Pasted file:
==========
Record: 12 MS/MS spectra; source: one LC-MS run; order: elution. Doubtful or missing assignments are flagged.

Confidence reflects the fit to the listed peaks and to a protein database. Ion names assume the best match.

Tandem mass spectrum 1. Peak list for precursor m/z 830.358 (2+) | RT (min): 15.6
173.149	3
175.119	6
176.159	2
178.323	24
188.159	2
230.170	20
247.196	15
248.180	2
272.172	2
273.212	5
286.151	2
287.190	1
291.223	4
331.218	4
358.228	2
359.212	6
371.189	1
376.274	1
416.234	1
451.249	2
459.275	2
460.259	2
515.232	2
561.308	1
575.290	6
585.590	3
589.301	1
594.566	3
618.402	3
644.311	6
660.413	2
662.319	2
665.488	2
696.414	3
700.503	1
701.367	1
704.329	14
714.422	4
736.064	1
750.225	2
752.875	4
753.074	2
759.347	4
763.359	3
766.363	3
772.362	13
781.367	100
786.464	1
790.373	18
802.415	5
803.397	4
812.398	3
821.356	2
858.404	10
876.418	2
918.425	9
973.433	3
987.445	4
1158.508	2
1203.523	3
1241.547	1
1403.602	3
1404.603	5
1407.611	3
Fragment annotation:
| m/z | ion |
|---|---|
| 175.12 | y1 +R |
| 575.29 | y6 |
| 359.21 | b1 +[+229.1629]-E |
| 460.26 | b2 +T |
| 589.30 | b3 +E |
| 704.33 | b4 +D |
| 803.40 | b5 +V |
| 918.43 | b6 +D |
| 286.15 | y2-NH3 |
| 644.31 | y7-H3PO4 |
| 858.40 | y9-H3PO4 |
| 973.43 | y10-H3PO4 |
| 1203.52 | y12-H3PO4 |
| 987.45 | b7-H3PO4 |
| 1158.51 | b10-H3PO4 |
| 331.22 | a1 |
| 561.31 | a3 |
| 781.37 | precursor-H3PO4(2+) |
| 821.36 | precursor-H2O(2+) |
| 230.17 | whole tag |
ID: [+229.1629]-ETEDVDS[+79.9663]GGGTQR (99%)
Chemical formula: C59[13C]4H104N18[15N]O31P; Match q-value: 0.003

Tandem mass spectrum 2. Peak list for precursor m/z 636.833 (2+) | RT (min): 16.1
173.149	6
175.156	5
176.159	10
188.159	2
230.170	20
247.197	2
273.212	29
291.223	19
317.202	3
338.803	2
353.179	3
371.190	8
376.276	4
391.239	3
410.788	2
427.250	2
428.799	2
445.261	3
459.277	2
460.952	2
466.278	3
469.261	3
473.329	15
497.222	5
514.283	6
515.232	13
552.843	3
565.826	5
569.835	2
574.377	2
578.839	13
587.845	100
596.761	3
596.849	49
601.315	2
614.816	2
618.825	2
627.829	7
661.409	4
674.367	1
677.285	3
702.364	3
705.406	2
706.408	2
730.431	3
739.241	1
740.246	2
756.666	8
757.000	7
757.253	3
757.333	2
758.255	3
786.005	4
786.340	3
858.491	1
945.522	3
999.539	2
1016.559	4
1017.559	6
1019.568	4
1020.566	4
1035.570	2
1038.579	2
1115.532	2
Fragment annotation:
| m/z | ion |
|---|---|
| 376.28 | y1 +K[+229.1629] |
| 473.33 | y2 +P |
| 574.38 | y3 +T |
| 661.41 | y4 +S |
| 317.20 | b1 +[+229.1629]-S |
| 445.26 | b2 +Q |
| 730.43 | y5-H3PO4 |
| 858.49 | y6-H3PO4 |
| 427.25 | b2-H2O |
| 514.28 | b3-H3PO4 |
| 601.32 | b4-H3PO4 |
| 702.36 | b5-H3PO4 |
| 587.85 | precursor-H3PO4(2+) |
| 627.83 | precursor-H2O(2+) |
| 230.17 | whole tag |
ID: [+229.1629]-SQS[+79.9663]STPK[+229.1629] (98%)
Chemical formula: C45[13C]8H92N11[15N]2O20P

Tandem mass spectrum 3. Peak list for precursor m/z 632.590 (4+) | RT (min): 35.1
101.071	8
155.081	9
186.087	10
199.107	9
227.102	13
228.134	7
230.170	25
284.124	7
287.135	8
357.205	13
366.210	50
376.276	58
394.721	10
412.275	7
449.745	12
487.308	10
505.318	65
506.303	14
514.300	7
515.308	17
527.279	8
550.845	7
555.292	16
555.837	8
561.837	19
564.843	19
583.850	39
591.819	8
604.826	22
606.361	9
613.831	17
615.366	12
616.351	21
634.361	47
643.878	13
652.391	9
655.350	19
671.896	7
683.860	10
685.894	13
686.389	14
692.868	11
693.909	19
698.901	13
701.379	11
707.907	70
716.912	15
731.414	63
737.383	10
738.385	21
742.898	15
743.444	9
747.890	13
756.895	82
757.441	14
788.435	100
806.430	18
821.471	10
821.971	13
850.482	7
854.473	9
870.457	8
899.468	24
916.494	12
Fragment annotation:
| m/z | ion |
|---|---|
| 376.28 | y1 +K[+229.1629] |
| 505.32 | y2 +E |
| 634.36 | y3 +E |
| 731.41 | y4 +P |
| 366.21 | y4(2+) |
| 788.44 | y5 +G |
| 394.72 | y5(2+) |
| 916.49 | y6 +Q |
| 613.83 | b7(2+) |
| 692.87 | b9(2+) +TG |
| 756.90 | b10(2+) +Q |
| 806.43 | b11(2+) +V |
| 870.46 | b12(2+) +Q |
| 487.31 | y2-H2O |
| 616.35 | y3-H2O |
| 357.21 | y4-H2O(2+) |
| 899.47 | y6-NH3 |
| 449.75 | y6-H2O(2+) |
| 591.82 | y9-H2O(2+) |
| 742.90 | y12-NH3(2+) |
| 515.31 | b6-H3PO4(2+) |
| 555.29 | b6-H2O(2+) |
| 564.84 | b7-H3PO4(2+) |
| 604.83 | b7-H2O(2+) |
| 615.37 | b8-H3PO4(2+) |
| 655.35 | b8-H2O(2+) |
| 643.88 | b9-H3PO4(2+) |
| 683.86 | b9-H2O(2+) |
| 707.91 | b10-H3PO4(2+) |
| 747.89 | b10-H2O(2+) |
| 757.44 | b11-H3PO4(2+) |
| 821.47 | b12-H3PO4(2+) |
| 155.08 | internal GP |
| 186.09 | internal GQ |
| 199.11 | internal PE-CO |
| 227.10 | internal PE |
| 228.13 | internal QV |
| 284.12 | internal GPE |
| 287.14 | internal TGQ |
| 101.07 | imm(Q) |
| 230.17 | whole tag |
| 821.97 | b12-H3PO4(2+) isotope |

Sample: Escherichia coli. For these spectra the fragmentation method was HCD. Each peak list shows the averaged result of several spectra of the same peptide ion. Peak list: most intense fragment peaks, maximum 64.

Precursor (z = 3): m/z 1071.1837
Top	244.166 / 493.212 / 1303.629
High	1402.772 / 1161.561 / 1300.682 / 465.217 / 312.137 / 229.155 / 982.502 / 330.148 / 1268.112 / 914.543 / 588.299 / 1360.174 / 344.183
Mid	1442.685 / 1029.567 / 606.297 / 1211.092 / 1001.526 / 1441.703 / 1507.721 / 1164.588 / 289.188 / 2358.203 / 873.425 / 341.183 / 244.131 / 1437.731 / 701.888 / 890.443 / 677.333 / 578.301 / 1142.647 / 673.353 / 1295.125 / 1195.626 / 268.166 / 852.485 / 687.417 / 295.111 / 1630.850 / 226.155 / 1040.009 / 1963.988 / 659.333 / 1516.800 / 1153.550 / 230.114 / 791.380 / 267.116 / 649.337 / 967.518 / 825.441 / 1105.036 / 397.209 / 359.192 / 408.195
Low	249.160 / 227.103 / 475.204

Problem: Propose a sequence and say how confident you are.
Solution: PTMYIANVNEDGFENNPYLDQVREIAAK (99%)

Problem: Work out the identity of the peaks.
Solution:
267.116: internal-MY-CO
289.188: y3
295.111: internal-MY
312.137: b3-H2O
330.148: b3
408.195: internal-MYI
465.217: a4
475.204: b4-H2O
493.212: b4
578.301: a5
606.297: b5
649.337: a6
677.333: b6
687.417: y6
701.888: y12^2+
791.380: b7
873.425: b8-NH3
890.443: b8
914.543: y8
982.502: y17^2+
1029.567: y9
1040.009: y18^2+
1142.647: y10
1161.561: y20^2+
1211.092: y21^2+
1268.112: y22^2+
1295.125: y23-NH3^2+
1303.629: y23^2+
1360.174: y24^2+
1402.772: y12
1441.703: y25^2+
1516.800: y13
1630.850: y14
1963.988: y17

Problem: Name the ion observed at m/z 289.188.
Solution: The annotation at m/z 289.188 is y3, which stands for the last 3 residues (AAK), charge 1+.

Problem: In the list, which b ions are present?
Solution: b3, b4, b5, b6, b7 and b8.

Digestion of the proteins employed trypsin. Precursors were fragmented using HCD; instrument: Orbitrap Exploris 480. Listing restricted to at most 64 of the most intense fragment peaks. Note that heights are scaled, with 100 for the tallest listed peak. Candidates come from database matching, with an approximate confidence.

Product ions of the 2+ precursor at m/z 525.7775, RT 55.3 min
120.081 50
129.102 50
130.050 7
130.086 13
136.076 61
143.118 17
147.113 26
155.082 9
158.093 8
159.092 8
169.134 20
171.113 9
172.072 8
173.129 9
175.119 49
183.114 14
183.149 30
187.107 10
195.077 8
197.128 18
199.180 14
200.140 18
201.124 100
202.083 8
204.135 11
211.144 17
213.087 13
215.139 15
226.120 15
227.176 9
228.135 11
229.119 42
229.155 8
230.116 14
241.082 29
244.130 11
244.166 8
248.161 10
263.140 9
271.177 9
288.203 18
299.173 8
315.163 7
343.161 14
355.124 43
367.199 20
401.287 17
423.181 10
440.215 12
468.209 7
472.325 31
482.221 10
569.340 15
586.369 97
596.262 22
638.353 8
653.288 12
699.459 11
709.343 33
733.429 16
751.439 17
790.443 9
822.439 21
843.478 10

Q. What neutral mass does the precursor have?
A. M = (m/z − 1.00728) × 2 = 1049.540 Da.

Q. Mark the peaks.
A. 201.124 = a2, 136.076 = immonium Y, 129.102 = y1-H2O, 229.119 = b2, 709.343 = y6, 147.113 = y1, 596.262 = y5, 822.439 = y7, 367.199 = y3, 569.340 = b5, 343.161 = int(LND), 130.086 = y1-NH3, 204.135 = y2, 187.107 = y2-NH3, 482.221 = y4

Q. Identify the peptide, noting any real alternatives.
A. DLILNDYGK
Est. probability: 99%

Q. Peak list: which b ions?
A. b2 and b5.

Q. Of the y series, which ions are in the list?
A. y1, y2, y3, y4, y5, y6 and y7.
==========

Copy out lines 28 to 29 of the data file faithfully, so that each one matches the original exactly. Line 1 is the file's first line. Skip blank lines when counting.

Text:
575.290	6
585.590	3